The Dads & Daughters Issue

Fighting Like a Girl

By Ian A. Stewart

Anthony Onesto needed a break from playing dolls with his two young daughters. So he came up with a game. One day, he announced that Barbie was going to open a business whatever kind his girls wanted. Before long, Barbie was in charge of a dog food store. Father and daughters hatched a business plan for it, launched a charity drive for pets in need, and hired Ken dolls as workers. What began as a way to liven up playtime was suddenly an invaluable primer on business, economics, and entrepreneurship. A few years later, inspired by the experience, Onesto created Ella the Engineer, a STEM-themed comic book aimed at young girls.

It’s examples like that, of fathers twisting the parenting dial by just a few degrees, that fascinates Michelle Travis, author of Dads for Daughters: How Fathers Can Give Their Daughters a Better, Brighter, Fairer Future. Travis, a professor of labor law specializing in work-life issues at the University of San Francisco, explains that fathers are in a position to make a difference in not only the lives of their girls, but, crucially, in the world they step into. California Freemason spoke with Travis about soccer dads, STEM camp, and how fathers can affect their daughters’ lives for the best.

California Freemason: What does research show about how men change when they have daughters?

Michelle Travis: Dads today are really shifting the goals they have for their daughters. One recent survey asked what characteristics dads wanted to inspire in their daughters, and for a huge number of men, “strength and independence” was among the top responses. So that’s one part of it. There’s another part that’s outside the day-to-day of parenting: It’s how dads connect their roles as fathers with their roles as a worker, a leader, and someone in the community. Research shows that when men have daughters, it tends to make them less tied to traditional gender roles and more supportive of antidiscrimination laws and gender equity laws. 

CFM: And that has to do with having “standing,” right?

MT: Yes, standing is a word that social scientists use. It comes from the idea that when a man speaks out on behalf of a cause like women’s equality, it’s often perceived as being against their own self-interest. But that goes away when the speaker identifies an authentic vested interest in the outcome. For men, that means invoking your status as a father of a daughter as a genuine motivation for why you care about having a more equal world. 

CFM: Is it important for men to be involved in youth organizations like Job’s Daughters?

MT: For one thing, having men involved in those kinds of organizations is important just as a skill building exercise. Girls are going to be entering a world where they have to interact with men, so it’s important to learn to navigate that early. And externally, rightly or wrongly, it gives credibility to programs to have powerful leadership from men. It says we care about this enough to invest our time in it.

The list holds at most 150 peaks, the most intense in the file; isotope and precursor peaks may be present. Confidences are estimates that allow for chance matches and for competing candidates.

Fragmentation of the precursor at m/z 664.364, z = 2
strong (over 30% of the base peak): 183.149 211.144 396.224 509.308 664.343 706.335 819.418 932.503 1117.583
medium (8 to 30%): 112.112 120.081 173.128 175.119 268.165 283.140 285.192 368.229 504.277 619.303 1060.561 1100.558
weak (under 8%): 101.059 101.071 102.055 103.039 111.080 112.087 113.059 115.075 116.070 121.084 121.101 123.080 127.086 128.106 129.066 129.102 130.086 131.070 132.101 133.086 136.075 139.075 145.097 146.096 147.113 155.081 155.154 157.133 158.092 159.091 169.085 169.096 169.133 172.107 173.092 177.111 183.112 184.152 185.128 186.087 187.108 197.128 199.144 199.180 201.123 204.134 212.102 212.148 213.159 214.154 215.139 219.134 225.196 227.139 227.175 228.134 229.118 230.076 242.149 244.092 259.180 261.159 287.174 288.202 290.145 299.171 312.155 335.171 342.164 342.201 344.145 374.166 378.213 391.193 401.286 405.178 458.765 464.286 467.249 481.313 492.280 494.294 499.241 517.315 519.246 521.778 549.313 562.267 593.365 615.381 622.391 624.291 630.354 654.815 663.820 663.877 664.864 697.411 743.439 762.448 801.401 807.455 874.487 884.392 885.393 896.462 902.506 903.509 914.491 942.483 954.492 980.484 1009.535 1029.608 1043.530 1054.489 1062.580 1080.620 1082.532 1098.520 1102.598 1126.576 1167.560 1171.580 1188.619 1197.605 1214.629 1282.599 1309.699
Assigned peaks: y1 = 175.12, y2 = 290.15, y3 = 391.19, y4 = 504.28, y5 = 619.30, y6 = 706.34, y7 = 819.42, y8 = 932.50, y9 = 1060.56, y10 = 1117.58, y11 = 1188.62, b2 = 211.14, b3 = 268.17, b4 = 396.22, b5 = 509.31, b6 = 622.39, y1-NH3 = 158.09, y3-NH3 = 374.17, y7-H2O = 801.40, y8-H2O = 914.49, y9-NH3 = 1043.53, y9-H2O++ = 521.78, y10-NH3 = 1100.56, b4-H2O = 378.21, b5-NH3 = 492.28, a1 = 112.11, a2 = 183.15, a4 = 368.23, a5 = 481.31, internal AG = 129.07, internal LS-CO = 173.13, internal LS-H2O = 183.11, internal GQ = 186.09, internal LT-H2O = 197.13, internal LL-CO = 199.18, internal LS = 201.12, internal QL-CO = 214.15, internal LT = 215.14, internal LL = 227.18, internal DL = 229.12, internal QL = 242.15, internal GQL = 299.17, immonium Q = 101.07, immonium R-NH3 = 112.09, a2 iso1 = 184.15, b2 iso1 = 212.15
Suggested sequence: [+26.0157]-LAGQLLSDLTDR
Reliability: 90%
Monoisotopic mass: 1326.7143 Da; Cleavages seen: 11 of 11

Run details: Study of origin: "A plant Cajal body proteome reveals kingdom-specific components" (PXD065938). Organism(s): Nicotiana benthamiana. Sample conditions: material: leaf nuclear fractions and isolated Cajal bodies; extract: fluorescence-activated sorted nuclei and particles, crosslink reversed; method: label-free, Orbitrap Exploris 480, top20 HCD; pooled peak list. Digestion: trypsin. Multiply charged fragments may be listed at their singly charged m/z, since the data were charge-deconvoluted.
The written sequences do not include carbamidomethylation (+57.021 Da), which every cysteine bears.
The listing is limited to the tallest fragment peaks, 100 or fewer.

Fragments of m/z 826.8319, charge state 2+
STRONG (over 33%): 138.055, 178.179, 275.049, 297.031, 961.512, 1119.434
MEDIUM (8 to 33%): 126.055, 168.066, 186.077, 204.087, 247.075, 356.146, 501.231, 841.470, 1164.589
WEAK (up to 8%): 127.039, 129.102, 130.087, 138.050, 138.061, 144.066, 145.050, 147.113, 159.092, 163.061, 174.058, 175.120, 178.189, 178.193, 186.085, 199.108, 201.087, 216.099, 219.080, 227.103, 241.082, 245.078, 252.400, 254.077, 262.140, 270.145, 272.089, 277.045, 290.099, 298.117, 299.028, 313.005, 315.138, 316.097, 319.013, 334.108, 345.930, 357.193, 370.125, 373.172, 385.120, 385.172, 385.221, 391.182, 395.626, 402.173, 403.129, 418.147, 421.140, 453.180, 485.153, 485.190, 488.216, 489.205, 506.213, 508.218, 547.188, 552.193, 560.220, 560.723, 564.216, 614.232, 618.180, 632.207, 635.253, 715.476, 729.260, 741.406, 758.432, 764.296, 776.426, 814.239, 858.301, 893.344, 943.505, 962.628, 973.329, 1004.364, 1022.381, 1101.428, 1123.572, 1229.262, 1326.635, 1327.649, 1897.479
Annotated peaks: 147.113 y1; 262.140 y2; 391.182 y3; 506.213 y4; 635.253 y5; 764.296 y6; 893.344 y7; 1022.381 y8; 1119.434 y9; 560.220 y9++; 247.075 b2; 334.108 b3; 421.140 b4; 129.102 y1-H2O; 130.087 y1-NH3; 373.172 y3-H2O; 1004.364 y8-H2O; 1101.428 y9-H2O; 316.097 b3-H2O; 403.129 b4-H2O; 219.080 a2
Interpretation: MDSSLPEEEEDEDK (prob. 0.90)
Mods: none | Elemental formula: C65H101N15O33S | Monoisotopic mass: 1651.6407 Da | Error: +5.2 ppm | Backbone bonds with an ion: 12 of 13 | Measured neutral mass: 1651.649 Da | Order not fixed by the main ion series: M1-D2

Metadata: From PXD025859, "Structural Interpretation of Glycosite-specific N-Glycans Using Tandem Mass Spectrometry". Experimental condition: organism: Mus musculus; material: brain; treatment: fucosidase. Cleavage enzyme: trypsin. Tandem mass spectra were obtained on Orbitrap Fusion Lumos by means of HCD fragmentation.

CFM: A lot of men use sports to connect with their daughters, like volunteering as a soccer or softball coach. How does that fit into this equation?

MT: It’s a fantastic starting place. Sports are so important. Girls’ participation in athletics correlates with higher levels of self-esteem and better performance in school. And for fathers, it’s a place where you can start to see the sources of inequality. You see how much less money gets funneled into the girls’ teams, and to recognize the barriers facing girls’ athletics. It’s a launching pad to start asking bigger questions.

CFM: Outside of sports, where else can fathers help support their daughters’ development?

MT: Dads can have a big impact by engaging their daughters in fields that currently have a lot of gender inequality, like STEM and entrepreneurship, where the pipelines for women are not well developed. Those are both dominated by men, and part of the reason for that has to do with cultural messages that nudge young girls in other directions. It can be as easy as taking your daughter to a science museum, or building something together in the backyard, or setting up a fundraising drive or a lemonade stand. Those kinds of activities are really enjoyable and also have huge benefits in the long run to spark girls’ natural skills in those fields. 

Michelle Travis is a professor at the University of San Francisco School of Law. Her research  focuses on sex discrimination, gender stereo-types, work/family conflict, and disability discrimination in the workplace.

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